Karen Quick reads a book during reading time inside Jessica Boettcher's second grade class at St. Thomas More School in Green Bay on Wednesday, Feb. 20, 2013. Under Gov. Scott Walkers' budget proposal, students could use public money to help pay for private or parochial schools. Photo by Evan Siegle/Press-Gazette Media
Green Bay school officials are pleased that several Republican state senators want to take expansion of the school voucher program out of a proposed two-year budget.
Gov. Scott Walker's 2013-15 budget proposal calls for the school voucher program to expand to nine districts that have at least two failing schools under new statewide report cards, including Green Bay. The voucher program provides public funds for families who send children to private or faith-based schools. The program exists in Milwaukee County and Racine.
Walker's plan faces enough opposition among Republican senators that it will be changed, Sen. Mike Ellis, R-Neenah, told Press-Gazette Media Wednesday.
Republicans control the Senate 18-15.
"There are seven or eight senators who don't want it in the budget, and there are five or six who are against the program, period," Ellis said. He did not name the senators, and said they have met with the governor's office to discuss compromise.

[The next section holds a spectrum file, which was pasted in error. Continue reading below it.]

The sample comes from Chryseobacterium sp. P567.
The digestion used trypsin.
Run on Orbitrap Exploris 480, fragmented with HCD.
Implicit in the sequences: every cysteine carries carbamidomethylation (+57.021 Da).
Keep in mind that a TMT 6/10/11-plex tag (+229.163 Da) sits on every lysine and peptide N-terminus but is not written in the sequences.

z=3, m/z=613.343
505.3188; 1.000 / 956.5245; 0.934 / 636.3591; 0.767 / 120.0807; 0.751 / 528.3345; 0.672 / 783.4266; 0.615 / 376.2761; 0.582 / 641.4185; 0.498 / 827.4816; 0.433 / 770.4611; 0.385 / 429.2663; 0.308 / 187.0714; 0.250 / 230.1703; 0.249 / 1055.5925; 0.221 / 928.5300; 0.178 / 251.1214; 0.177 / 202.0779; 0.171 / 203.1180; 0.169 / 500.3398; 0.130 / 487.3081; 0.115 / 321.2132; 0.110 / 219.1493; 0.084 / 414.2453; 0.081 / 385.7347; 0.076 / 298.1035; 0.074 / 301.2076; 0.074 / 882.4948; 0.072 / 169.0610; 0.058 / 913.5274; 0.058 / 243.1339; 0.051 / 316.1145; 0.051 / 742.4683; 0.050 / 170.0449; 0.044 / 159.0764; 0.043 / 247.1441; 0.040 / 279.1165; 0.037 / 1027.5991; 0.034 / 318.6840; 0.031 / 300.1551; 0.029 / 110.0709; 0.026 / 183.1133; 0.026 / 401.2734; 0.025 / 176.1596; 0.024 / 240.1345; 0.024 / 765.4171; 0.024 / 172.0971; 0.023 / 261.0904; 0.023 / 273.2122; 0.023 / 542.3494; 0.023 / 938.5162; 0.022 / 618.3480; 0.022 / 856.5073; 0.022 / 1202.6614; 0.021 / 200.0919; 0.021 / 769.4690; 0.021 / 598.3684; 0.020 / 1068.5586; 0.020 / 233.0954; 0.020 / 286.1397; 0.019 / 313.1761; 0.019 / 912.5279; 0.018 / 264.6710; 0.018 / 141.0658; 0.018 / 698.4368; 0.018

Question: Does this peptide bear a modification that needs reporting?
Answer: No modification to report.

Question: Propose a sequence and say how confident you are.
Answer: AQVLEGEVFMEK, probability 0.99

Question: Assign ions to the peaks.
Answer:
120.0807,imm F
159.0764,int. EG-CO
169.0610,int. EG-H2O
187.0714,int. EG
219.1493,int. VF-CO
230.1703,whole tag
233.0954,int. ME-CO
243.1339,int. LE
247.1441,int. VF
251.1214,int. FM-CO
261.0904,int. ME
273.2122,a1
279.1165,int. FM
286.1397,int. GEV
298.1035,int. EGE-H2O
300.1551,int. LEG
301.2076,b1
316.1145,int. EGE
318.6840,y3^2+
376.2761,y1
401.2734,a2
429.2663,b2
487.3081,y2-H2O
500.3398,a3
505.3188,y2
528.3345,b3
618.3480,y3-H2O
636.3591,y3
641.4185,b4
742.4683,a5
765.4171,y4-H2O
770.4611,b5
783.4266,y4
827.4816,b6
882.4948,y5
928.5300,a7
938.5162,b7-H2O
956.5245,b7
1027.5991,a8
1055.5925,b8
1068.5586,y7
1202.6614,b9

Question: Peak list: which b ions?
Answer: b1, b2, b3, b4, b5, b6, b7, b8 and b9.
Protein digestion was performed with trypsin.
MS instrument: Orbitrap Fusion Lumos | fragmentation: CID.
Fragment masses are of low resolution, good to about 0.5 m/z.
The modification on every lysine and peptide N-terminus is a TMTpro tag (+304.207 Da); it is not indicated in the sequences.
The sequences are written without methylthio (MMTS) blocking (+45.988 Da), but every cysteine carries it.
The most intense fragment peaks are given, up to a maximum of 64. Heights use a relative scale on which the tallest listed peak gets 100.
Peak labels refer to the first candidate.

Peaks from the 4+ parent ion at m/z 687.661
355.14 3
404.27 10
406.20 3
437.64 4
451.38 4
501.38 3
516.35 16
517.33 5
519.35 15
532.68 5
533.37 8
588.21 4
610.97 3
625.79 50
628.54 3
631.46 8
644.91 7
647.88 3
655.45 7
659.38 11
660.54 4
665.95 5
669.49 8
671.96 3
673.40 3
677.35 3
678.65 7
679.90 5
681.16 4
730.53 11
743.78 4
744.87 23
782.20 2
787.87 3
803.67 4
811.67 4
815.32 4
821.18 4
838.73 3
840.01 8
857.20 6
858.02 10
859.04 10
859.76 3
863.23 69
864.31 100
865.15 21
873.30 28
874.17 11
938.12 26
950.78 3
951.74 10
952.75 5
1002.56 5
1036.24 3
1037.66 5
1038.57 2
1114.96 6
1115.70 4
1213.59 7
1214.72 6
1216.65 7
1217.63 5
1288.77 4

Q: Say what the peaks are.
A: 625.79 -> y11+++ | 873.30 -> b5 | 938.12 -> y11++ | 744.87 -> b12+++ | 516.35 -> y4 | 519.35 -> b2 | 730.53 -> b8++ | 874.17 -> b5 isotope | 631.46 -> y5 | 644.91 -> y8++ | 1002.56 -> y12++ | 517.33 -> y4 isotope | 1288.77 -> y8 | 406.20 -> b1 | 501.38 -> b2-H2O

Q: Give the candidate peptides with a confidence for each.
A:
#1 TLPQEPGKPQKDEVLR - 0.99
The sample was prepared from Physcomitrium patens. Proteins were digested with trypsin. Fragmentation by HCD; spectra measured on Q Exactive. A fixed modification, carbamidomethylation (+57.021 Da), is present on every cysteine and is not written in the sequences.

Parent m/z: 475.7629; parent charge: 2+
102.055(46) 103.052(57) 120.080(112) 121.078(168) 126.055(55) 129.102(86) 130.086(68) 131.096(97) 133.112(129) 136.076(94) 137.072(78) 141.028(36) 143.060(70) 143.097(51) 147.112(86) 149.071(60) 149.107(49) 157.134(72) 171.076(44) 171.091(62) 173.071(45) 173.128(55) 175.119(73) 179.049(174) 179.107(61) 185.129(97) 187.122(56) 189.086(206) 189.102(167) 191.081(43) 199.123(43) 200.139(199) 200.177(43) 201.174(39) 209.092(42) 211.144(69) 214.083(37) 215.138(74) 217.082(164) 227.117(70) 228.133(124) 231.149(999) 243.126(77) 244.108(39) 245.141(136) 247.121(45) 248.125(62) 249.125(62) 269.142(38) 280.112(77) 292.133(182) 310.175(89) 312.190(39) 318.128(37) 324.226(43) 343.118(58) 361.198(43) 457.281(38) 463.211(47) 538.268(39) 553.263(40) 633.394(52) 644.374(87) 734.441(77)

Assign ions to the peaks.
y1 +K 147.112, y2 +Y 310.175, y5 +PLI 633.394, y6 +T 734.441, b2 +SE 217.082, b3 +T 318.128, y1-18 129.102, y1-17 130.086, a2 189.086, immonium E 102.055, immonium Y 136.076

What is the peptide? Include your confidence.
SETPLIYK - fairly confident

Walker's expansion includes only districts of at least 4,000 students that have at least two school buildings that got a D or F grade under new report cards released in the fall by the Wisconsin Department of Public Instruction.
"The way the voucher proposal is written now, even if students attend non-failing schools, and the family meets income requirements, they'd be allowed to transfer. Also, we've only had the report cards for a year."
Green Bay School Board President Brenda Warren praised the call.
"One of the things we've been hoping for is to have a conversation with the community," she said. "A lot of things in the budget plan have the potential to be devastating for public education. I'm glad to hear they're willing to have the conversations.
"As it stands now, the voucher program is going to be very challenging for schools to remain strong. Very challenging for neighborhood schools to remain strong."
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